Charlotte Bischoff van Heemskerck, the 96-year-old daughter of its original Dutch owner - the late Dr JH Smidt van Gelder - received the painting in a ceremony at The Mansion House in London today.
The painting, The Oyster Meal by Jacob Ochtervelt (1634-82), was one of a number of Old Master paintings that had been in the Harold Samuel Collection at The Mansion House.
Businessman and property developer Samuel bought the painting in 1971 and when he died it was part of a gift of 84 artworks given to the City of London Corporation in 1987. The bequest came with the condition that they be kept at The Mansion House, the official residence of the Lord Mayor of the City of London, permanently.
However, on hearing about a claim from the London-based Commission for Looted Art in Europe, who acted on behalf of the van Gelder family, the daughters of the late Lord Samuel agreed that The Oyster Meal should be returned to the family.
The painting was stolen from Bischoff van Heemskerck’s father’s collection following the Battle of Arnhem in the Dutch town.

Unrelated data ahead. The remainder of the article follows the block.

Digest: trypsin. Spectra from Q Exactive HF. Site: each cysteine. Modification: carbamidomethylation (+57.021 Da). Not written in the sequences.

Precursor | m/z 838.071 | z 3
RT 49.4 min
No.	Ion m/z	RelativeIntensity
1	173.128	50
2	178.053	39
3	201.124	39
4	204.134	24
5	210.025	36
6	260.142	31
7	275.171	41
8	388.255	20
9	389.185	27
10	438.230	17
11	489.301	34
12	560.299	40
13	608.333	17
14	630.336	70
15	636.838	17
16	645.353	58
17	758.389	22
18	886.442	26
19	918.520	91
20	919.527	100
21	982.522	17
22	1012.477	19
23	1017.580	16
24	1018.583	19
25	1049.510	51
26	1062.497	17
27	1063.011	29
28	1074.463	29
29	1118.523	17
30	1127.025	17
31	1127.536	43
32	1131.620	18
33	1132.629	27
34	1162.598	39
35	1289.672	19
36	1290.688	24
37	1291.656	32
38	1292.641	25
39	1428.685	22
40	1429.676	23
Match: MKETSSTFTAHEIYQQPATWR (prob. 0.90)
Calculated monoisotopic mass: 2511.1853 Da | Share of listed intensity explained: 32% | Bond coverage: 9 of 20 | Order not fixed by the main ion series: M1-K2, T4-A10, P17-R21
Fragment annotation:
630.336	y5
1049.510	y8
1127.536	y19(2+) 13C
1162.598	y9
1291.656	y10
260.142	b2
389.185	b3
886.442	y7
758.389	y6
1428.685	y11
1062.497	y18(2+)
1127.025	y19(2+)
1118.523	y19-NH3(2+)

Following a failed attempt by the Allied troops to liberate the area, the German army forcibly evicted residents from their homes and their property was looted and sent to Germany. The Oyster Meal was one of 14 paintings stored by van Gelder in a bank vault in Arnhem. Despite extensive searches after the war, The Oyster Meal and five other paintings were never found.
Following extensive research in recent years the painting was eventually traced after it had reappeared on the art market in Switzerland in 1965.
Bischoff van Heemskerck said: "The recovery of my father’s painting after so many years was truly a collective effort. We are very grateful to the Commission for Looted Art in Europe for the countless hours spent establishing the history of this painting, and to the City of London Corporation for honouring our claim in such a professional manner, and for taking such a constructive and positive approach.”
Lord Mayor Andrew Parmley said: “When I heard about the restitution claim, I felt it entirely right that The Oyster Meal be reunited as soon as possible with the family who owned it. My colleagues and I at the City of London Corporation were unanimous in our decision to seek approval from Lord Samuel’s daughters to authorise the painting’s restitution.”